The Cys-Cys dimer model

 

Molecular sculptures in wood, stone, etc. are models representing parts or  pieces of vital biological macromolecules. Just as in life these molecules play unique, significant roles, so these sculptures have been chosen to depict significant segments of much larger biomolecules.

Starting with an idea, one searches for original, experimentally determined structural information from the Protein Data Bank (PDB), where the author wrote the original programs to store and display the first structures 30+ years ago.   Here, this information is viewed graphically to select the desired components, size, orientation, and location. This information is passed on to program  SCULPT, a program written in FORTRAN to calculate the position of a computer numerically controlled (CNC) milling machine cutting tool to sculpt out the desired model.

 

Figure 1 gives a view of a CNC machine in operation. These large machines are precise (to 0.0001 inches), robust, energetic instruments; they act like a drill press (cutting up-down in the z direction) while the table holding the model moves laterally (x-y directions).

 

 

Figure 2 shows the machining of a layer of the cysteine dimer model; each layer is a plank of red oak, 8"x12"x3/4" (20 cm x  30 cm x 2 cm) in size. Each plank is first machined "bottom-up", then glued in place, then machined "top-down". This two-step process is necessary because conventional CNC machines are 2 1/2 dimensional and thus are unable to carve interior cavities (for example, the figure "S" when viewed from the top).

 

 

Figure 3 shows the start of a top-down milling of a growing piece. Because of individual differences in pieces of wood, and especially because the CNC milling machine is used for student teaching, many things can change from one session to the next, so the precise alignment of each piece is necessary to avoid orientation errors in parts of the assembled model.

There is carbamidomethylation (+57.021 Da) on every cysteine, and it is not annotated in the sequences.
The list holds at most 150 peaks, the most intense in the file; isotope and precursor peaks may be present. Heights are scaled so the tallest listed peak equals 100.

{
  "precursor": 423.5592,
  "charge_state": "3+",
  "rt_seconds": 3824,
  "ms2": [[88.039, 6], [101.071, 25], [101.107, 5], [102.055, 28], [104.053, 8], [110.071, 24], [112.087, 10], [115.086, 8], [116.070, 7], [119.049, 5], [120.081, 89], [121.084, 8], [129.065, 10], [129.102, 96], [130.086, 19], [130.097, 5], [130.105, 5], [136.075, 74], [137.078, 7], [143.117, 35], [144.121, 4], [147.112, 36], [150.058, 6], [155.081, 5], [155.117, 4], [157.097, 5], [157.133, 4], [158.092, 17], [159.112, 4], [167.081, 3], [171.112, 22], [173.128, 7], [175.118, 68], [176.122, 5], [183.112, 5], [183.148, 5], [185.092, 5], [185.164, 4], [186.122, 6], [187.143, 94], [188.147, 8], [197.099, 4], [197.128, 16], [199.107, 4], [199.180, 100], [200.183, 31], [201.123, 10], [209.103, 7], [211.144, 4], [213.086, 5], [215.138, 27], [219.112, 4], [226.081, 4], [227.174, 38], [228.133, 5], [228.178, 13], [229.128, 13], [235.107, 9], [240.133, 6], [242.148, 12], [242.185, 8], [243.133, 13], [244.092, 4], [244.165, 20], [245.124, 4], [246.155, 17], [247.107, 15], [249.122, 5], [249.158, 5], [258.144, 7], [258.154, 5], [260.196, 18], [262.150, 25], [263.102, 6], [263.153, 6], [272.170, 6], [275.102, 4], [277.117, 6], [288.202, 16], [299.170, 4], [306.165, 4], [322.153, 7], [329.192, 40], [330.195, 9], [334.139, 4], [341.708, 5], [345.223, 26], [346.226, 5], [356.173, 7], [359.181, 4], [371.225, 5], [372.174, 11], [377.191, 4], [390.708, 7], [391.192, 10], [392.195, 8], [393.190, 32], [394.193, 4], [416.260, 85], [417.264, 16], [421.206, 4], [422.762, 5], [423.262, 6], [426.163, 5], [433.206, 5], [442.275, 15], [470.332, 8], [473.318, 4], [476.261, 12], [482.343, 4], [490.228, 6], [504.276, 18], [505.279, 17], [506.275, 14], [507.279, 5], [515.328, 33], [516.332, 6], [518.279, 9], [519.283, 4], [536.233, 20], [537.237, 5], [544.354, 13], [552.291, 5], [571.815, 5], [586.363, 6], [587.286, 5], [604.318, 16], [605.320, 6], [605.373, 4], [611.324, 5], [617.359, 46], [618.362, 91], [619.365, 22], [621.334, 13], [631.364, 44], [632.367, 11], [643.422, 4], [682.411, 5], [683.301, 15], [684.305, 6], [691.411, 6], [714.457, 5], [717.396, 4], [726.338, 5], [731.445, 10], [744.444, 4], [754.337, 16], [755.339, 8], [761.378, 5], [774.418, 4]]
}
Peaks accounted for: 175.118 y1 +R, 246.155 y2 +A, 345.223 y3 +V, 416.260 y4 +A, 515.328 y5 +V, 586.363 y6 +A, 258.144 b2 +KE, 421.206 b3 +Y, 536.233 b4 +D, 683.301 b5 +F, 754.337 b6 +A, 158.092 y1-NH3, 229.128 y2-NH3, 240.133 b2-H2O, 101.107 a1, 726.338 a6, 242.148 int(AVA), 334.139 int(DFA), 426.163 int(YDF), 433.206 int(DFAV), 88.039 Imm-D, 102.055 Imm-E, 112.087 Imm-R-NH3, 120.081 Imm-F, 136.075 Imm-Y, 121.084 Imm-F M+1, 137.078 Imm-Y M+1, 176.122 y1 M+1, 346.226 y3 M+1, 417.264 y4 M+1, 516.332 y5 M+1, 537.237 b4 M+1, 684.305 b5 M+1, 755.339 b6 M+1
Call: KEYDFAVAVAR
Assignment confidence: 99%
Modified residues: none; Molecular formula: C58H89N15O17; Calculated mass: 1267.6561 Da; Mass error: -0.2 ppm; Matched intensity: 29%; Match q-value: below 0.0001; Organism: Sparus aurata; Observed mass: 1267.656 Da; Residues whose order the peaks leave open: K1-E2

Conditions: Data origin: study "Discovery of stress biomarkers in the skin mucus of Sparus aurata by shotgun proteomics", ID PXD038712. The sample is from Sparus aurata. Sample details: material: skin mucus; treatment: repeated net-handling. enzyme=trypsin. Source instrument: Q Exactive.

Figure 4 shows pieces ready for gluing and figure 5 shows them clamped overnight. Brass rods are used to assure precise alignment between slabs.

 

 

 


 

 

 

The most critical moment comes when the top piece is machined and the last void area removed. The forces of the CNC machine are such that special care and special techniques are required at this step in order to avoid destruction of the weakly frame d model. Slow cutting is not the answer because wood, if cut slowly, is burned by the overheated cutting tool; conversely, a fast-moving tool ejects wood chips and excess heat for a clean cut, but also exerts excessive forces on the fragile model.

    Figures 6 and 7 show the outer faces of the model just after this crucial step,  which puts considerable pressure on the wood as it is being machined.

 

 

 

 

 

 

 

Figure 8 shows the successful result after the last step. The model is supported only at the bottom in a wooden frame that, of itself, is too weak to be clamped properly in the vice of the CNC machine.
 

 

 

 

 

 

The final product can be viewed below:

 

 2000 E. Meyer